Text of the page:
Steve Taylor-Bryant re-enters The Cold War as he reads Defectors by Joseph Kanon...
Moscow, 1961. Stalin has been dead for eight years. With the launch of Sputnik, the Soviet Union’s international prestige is at an all-time high. Former CIA agent Frank Weeks, the most notorious of the defectors to the Soviet Union, is about to publish his memoirs, and what he reveals will send shockwaves through the West.
Weeks’s defection in the early 50s shook Washington to its core—he had been a beloved member of the OSS and then the CIA, one of the bright young men who’d come out of the war ready to take an early lead in the new American century. His betrayal rippled throughout the State Department, prompting frantic searches for moles and forcing the resignation of Simon, Frank’s former college roommate and best friend.
Now, a Soviet agency approaches Simon, a publisher in New York City, with a controversial proposition to publish the memoirs of his old friend, Frank Weeks. Simon knows that there’s no way the US government will approve the publication of a book clearly intended as propaganda for the KGB…yet he finds the offer irresistible.
I can’t resist a Cold War novel and to find one from the author The Good German, Joseph Kanon, made this book an irresistible purchase. The plot was excellent, reminiscent of the real-life defector Kim Philby releasing his own memoir, the depiction of 1960’s Russia was not as dark and sombre as some novels would have it described, and the inclusion of ‘real life’ spies in the likes of Guy Burgess and Donald McLean added an authenticity to the narrative that made the entire reading experience seem real in a way that a lot of spy novels don’t accomplish. The relationship between the brothers is a fascinating one, with the younger Weeks constantly wondering how much his brother had used him in his spy work for the Russians, and it’s fascinating to see the ebb and flow between brotherly love and distrust as it weaves its way through the book. At times I thought I had guessed what was going to happen come the end, but I was wrong every time as Kanon threw twist after twist at me.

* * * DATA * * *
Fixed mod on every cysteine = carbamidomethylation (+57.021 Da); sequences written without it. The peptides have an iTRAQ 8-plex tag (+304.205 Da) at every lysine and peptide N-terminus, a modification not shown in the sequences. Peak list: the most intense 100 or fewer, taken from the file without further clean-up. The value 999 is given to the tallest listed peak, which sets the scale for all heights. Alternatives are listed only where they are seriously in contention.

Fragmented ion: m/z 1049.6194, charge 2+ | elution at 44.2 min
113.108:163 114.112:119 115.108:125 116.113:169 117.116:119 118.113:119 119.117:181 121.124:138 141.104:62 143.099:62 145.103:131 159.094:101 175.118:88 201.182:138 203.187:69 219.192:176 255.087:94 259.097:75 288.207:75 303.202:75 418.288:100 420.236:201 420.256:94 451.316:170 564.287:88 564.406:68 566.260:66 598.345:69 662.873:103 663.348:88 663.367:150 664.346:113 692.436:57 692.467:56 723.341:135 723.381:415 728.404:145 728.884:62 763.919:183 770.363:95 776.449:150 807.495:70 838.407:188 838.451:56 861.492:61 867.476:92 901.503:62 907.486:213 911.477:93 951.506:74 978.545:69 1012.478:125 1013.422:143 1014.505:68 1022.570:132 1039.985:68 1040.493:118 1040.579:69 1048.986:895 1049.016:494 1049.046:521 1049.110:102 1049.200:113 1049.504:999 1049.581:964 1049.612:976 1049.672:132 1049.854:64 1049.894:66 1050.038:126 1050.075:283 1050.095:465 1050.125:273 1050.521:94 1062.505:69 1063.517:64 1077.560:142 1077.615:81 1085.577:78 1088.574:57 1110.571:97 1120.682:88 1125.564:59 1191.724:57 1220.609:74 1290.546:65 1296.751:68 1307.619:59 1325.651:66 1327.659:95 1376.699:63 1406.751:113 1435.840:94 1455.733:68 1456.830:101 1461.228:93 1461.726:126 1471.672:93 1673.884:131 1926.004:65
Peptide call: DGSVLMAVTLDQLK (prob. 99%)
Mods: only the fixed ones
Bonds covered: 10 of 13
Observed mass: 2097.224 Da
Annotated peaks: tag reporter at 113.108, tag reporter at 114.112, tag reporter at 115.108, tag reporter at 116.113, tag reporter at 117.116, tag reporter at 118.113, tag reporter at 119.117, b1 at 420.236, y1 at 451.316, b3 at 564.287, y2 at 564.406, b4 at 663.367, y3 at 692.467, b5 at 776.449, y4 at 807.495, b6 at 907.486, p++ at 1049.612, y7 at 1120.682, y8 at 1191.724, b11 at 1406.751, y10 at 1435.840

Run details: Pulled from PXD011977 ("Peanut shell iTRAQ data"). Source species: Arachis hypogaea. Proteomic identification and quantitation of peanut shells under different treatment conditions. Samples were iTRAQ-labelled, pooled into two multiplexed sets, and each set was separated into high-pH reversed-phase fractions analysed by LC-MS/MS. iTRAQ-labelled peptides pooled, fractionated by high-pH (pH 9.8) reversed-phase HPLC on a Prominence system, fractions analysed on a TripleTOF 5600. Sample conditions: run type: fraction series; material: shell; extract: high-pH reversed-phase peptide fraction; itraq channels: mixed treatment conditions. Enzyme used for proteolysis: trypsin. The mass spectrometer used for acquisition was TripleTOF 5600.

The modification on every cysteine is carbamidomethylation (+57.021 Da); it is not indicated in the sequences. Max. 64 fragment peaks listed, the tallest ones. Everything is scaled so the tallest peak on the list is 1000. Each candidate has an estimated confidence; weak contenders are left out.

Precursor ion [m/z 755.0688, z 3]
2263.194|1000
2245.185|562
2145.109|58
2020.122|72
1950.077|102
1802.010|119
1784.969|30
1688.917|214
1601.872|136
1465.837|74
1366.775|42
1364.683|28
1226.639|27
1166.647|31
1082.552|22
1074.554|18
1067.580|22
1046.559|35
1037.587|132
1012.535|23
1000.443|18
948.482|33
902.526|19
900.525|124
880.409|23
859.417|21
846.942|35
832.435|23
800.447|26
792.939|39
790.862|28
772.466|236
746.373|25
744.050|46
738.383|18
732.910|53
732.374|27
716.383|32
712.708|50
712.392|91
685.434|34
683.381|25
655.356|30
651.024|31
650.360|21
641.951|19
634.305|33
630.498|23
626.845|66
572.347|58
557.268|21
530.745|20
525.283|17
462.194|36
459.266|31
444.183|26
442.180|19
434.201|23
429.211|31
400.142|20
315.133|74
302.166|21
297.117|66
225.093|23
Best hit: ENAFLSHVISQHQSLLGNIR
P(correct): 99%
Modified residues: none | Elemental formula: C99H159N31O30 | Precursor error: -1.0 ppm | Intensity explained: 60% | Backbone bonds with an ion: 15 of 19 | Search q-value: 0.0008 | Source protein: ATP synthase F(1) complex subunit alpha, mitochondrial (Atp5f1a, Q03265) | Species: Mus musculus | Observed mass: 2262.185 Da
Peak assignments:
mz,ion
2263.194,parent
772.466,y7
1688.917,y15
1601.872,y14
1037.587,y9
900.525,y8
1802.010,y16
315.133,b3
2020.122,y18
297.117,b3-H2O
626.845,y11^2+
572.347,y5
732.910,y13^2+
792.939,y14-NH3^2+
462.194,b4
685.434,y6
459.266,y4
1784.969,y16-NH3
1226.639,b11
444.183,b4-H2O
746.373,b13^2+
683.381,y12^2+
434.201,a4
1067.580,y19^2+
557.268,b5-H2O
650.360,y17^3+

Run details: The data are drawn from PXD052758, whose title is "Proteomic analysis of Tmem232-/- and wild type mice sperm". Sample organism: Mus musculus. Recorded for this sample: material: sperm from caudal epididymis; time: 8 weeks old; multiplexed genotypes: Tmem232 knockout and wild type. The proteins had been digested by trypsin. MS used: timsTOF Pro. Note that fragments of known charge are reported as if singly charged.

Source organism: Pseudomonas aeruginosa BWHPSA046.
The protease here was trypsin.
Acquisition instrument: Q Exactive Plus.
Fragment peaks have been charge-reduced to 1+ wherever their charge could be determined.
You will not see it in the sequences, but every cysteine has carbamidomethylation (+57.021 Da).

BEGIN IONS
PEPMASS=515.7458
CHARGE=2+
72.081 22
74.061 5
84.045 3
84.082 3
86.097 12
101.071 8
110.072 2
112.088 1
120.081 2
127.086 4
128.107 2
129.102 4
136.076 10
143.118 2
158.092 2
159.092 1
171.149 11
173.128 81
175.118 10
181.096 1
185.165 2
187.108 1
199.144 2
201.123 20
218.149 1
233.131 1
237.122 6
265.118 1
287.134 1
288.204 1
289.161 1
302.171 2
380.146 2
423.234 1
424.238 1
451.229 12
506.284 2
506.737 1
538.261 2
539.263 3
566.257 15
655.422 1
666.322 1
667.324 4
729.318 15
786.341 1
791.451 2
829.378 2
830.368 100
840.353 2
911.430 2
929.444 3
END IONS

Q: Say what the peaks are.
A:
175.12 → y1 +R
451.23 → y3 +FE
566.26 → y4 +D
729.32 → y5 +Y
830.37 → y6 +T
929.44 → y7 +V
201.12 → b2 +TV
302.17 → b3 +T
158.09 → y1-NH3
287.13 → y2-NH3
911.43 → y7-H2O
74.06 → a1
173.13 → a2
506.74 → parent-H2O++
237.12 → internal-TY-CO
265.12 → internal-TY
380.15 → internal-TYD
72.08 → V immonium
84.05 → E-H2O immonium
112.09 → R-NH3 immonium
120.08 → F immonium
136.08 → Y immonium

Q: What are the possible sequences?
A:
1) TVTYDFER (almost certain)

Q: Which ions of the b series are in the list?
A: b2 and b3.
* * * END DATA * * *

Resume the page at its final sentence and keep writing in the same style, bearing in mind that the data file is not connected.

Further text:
Joseph Kanon made me a fan with The Good German a while ago, a book that I couldn’t put down and led to me losing an entire day as I consumed it in one sitting and, whilst I read Defectors over a couple of evenings, I think that is more down to my ageing eyes than Kanon’s ability to grip me with a story as Defectors is one of favourite reads of recent times. Realistic, well researched, gripping, all good words to explain what you’ll get with Defectors and yet none of them seem to do it justice.
Image/synopsis - Goodreads.